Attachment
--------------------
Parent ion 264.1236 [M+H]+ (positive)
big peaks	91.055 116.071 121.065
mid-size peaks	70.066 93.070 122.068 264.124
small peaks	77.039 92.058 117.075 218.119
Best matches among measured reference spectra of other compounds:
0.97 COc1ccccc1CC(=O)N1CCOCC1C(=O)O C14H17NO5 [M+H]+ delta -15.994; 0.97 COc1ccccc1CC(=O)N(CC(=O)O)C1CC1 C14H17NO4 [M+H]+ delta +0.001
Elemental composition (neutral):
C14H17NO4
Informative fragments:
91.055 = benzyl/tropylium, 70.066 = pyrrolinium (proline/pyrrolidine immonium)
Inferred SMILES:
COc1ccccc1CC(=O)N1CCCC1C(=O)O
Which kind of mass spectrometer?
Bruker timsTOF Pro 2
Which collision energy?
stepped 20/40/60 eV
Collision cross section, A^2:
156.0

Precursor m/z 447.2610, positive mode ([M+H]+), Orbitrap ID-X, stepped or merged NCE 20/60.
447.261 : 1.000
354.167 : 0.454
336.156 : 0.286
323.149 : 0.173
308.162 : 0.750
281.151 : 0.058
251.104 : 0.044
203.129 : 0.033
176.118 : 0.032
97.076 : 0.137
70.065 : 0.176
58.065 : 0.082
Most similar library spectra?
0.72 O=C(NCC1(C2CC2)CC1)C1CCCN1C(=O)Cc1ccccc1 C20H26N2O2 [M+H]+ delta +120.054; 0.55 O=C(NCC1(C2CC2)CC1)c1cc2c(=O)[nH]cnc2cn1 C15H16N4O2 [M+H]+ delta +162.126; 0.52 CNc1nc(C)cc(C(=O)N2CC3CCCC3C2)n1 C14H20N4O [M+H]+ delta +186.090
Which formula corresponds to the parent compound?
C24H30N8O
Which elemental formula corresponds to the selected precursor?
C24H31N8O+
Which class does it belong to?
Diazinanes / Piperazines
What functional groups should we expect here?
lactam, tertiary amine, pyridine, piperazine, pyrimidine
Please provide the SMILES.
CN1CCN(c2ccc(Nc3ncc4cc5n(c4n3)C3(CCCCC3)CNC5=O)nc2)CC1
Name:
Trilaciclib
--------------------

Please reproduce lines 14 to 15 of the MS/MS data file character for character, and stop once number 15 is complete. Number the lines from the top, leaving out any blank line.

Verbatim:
Bruker timsTOF Pro 2
Which collision energy?